16. 16. between charge and field. If a surface is curved, then we divide the surface into manysmall patches, each small enough that its essentially flat and that the field is essentiallyuniform over each. If a patch has area dA, then Equation below gives the flux through it: dФ = E • dA. (15)where the vector dA is normal to the patch (Fig. 10). The total flux through the surface isthen the sum over all the patches. If we make the patches arbitrarily small that sumbecomes an integral, and the flux isFig.10The magnitude of electeric field on the surface of sphere is the same as E = keq/r2For ΔAi It can be writtenNet flux through Gauss surfaceIn many cases (in particular) we deal with the electric flux through closed surface = E.dA Gauss’s Law (16)Consider a sphere of radius r drawn in space concentric with a point charge. The value ofelectric field E. It can be written at this place. dA.=A= 4πr2The total flux through the sphere is, =ExA 1The net flux through the sphere is ke= therefore 4 0 16
  17. 17. q qФE = E(4 r 2 )= (4 r 2 )= 4 r2 0 0 q q ch arg e.inside.sphereФE = ФE = = (1)Gauss’s Law 0 permittivity (17)The electric flux through any closed surface is proportional to the charge enclosed bythat surface.This demonstrates the important fact that the total flux crossing any sphere drawn outsideand concentrically around a point charge is a constant. It does not depend on the distancefrom the charged sphere. It should be noted that this result is only true if the inversesquare law is true.Field due to Charged Sphere qThe flux passing through any closed surface whatever its shape, is always equal towhereq is the total charge enclosed by the surface. This relation, called Gauss‘s Law, can beused to find the value of E in other common cases.(1).Outside a charged sphereThe flux across a spherical surface of radius r, concentric with a small sphere carrying acharge q is given by, q qFlux= E 4 r2 = E=q /4 r 2 (18)Fig.11 17
  18. 18. This is the same answer as that for a point charge. This means that outside a charged sphere, the field behaves as if all the charge on the sphere were concentrated at the centre. Fig.12 Two gaussian surfaces surrounding a spherical charge distribution. Surface 1 lies outside the distribution, and encloses all the charge q. Surface 2 lies inside the distribution, and encloses only part of the charge (2)Inside a charged empty sphere Fig.13 Flux and Electric field inside a charged empty sphere Suppose a spherical surface A is drawn inside a charge sphere, as shown in fig. 12 Inside this sphere the flux is zero.. Hence. E must be zero everywhere inside a charged sphere. E=0 (19) The electric field is zero inside a conductor ( E=0 ) in electrostatic equilibrium. Ifa conductor in electrostatic equilibrium carries a net charge, all excess charge resides onthe conductor surface. 18
  19. 19. (3) Outside a charged Plane Conductor Now consider a charged plane conductor with a surface charge density of coulomb metre-2. Applying equation ch arg e.inside.surface E area Now by symmetry, the intensity in the field must be perpendicular to the surface. Further, the charges which produce this field are those in the projection of the area on the surface . The total charge here is thus .A coulomb .A E.A= E (20)Field Round Points and The Action of Points, we saw that the surface-density of charge (charge per unit area) round a point of a conductoris very great. Consequently, the strength of the electric field near the point is very great. Theintense electric field breaks down the insulation of the air, and sends a stream of chargedmolecules away from the point,by other words charge leaks away from a sharp point throughthe air. This mechanism of the breakdown, is called a ‗corona discharge’. Coronabreakdown starts when the electric field strength is about 3 million volt metre-1. thecorresponding surface-density is about 2.7 10-5 coulomb metre-2In all types of high-voltage equipment sharp corners and edges must be avoided, exceptwhere points are deliberately used as electrodes. Otherwise, corona discharges may break outfrom the sharp places. All such places are therefore enlarged by metal globes, these are calledstress-distributors. POTENTIAL IN FIELDS When an object is held at a height above the earth it is said to have potential enrgy. A heavy body tends to move under the force of attraction of the earth from a point of great 19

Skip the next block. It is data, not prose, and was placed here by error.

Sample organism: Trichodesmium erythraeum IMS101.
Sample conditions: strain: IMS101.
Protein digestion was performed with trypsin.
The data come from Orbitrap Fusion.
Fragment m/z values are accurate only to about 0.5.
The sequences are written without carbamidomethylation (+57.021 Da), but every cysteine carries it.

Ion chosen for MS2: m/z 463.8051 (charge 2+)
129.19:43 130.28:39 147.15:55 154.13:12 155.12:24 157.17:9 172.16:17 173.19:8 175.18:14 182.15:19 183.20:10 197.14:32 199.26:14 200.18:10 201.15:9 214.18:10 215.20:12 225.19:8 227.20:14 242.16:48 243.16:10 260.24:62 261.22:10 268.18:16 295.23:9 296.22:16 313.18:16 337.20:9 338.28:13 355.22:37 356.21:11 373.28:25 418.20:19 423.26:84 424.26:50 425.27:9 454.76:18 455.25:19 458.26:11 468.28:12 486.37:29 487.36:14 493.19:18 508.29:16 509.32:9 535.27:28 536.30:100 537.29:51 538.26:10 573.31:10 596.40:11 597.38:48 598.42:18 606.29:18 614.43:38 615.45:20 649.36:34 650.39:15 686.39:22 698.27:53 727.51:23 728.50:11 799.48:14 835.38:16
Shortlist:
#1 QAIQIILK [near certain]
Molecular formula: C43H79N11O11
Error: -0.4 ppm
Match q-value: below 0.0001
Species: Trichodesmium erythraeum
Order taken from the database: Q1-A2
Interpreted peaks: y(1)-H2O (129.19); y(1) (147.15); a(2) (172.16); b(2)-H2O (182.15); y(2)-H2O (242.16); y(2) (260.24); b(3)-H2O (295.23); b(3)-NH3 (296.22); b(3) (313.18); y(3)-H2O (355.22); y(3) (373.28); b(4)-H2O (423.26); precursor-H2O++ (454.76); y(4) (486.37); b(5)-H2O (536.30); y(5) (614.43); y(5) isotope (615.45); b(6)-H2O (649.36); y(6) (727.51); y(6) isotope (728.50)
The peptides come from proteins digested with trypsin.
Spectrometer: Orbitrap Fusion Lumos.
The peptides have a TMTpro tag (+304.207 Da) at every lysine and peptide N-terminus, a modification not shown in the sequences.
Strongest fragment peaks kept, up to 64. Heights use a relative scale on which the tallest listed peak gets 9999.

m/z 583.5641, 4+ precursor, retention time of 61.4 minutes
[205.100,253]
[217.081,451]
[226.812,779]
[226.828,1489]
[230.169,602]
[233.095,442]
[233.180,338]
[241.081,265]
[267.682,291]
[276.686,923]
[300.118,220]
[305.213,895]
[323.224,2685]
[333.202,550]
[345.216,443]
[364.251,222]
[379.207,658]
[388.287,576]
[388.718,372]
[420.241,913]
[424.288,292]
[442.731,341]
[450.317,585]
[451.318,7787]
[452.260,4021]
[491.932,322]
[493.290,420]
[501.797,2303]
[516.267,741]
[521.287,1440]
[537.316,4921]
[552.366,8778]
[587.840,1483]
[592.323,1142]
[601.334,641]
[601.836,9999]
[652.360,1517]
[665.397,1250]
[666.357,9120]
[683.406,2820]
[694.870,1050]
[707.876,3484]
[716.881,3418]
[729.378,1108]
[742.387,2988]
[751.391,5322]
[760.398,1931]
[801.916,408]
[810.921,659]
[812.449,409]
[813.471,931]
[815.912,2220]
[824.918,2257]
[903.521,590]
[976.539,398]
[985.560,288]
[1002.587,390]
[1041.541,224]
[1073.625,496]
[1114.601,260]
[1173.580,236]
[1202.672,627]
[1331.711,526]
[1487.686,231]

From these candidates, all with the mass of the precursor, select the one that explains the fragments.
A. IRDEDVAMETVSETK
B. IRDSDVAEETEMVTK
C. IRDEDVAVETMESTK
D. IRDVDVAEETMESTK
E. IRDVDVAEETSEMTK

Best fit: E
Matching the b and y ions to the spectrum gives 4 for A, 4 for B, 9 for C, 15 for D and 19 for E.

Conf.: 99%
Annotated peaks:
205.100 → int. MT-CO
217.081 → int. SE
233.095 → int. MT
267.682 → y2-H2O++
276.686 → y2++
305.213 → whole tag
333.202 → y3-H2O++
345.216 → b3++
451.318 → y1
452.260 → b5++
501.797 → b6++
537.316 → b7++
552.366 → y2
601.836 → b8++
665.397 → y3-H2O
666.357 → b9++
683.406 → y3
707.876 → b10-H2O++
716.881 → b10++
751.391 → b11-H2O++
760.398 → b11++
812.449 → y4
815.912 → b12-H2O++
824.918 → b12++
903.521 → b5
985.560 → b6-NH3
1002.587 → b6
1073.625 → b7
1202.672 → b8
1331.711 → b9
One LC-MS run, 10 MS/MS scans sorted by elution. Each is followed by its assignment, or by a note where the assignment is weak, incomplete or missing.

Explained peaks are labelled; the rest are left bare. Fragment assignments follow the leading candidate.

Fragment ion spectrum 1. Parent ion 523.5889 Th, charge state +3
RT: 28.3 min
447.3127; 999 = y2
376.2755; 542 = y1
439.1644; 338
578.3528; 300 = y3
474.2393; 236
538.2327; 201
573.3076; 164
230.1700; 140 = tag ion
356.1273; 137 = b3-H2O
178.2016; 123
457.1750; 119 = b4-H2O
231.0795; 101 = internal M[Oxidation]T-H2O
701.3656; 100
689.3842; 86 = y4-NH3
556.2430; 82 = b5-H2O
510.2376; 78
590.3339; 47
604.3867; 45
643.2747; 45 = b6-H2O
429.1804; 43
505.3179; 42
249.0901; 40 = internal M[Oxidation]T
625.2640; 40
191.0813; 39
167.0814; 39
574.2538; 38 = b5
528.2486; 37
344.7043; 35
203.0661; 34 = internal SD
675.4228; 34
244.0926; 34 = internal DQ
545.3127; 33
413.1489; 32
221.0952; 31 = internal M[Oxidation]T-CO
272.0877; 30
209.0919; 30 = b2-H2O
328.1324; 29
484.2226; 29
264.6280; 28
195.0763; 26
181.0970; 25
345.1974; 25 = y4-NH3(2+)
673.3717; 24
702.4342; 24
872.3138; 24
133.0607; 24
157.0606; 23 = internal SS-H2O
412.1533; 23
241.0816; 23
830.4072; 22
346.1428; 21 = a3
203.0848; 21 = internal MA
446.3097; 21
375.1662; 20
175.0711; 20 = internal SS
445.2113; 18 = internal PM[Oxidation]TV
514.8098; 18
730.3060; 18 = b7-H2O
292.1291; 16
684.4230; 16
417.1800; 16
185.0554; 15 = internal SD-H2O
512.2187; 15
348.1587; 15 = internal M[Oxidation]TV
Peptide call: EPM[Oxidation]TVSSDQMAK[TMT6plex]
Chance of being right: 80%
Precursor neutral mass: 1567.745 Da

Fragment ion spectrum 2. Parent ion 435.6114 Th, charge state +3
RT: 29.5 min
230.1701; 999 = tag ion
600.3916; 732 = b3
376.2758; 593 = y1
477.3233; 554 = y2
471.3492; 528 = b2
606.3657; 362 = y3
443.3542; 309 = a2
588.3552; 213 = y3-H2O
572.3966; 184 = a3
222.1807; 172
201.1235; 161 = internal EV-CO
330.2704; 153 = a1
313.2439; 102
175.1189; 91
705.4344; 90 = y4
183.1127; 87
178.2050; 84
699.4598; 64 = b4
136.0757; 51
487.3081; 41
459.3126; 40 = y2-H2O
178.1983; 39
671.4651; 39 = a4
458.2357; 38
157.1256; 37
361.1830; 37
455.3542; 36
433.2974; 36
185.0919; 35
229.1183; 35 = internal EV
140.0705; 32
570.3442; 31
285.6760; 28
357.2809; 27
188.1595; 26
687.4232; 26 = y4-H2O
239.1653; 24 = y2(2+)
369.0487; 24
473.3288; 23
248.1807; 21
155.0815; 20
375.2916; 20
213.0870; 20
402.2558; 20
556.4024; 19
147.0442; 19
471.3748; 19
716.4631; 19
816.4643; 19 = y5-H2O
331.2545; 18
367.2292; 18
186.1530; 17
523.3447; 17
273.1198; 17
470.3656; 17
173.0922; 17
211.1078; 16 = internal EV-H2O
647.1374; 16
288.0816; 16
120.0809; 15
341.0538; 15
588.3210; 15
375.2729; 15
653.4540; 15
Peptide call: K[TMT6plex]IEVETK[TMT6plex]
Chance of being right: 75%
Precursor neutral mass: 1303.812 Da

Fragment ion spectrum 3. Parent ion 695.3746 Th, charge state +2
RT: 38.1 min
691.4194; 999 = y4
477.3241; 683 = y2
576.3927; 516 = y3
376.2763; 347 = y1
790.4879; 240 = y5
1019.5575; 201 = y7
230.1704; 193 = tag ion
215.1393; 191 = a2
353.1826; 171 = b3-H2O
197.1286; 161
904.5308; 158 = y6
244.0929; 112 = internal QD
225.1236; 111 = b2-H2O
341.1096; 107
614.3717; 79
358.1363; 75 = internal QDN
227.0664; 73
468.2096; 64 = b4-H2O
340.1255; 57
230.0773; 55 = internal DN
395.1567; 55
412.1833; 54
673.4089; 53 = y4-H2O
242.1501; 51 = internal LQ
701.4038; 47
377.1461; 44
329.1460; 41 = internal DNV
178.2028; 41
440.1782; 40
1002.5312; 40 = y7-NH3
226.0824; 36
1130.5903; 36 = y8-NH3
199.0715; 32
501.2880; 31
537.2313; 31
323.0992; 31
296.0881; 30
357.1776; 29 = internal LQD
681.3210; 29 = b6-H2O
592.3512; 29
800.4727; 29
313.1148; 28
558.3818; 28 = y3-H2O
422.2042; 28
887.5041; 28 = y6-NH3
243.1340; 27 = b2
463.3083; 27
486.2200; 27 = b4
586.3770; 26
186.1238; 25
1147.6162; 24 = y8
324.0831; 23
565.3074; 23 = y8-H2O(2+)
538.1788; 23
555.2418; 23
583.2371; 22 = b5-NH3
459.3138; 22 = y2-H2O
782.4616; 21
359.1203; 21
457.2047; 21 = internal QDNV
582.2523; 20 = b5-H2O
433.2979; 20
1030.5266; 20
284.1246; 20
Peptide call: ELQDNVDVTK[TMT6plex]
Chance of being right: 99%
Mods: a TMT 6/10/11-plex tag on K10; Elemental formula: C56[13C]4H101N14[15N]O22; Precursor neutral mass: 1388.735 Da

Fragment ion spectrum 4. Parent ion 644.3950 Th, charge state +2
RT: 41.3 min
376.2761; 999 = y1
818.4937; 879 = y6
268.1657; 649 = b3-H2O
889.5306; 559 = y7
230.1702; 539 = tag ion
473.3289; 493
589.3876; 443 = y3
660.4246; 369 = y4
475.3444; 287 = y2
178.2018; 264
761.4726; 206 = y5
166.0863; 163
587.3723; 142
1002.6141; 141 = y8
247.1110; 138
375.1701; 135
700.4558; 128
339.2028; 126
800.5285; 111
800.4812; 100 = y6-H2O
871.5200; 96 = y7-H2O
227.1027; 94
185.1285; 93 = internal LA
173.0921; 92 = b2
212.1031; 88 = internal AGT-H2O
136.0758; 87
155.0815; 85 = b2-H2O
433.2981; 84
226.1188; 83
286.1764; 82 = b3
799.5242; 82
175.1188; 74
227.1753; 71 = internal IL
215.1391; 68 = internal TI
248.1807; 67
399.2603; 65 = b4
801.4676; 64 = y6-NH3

20. 20. height to one of less, and we say that points in the earth‘s gravitational field have potentialvalues depending on their height.Electric potential is analogous to gravitational potential, but this time we think of points inan electric field. Thus in the field round a positive charge, for example, a positive chargemoves from points near the charge to points further away. Points round the charge are saidto have an electric potential.Electric potential in the space is described potantial energy per unit of charge at that point E V= P (21) qPOTENTIAL DIFFERENCELet us consider two points A and B in an electrostatic field, and let us suppose that theforce on a positive charge q has a component in the direction BA. Then if we move apositively charged body from B to A, we do work against this component of the field E.We define the potential difference between A and B as the work done in moving a unitpositive charge from B to A. We denote it by the symbol VAB W AB VAB = V B - V A =(22) qFig.14 The work required to move a charge q from A to B in a uniform electric field isqE  . We define the potential difference ∆V between two points in an elektrik field asWORK AND ENERGYThe work done will be measured in joules(J). The unit of potential differences is called thevolt and may be defined as follows: the potential difference between two points A and Bis one volt if the work done in taking one coulomb of positive charge from B to A is onejoule.From this definition, if a charge of q coulombs is moved through a p.d. of V volt, then thework done W in joules is given by WW= qV (23) V= qLet us consider two points A and B in an electrostatic field, A being at a higher potentialthan B. The potential difference between A and B we denote as usual by VAB.If we take apositive charge q from B to A, we do work on it of amountW=q.VAB : the charge gains this amount of potential energy. 20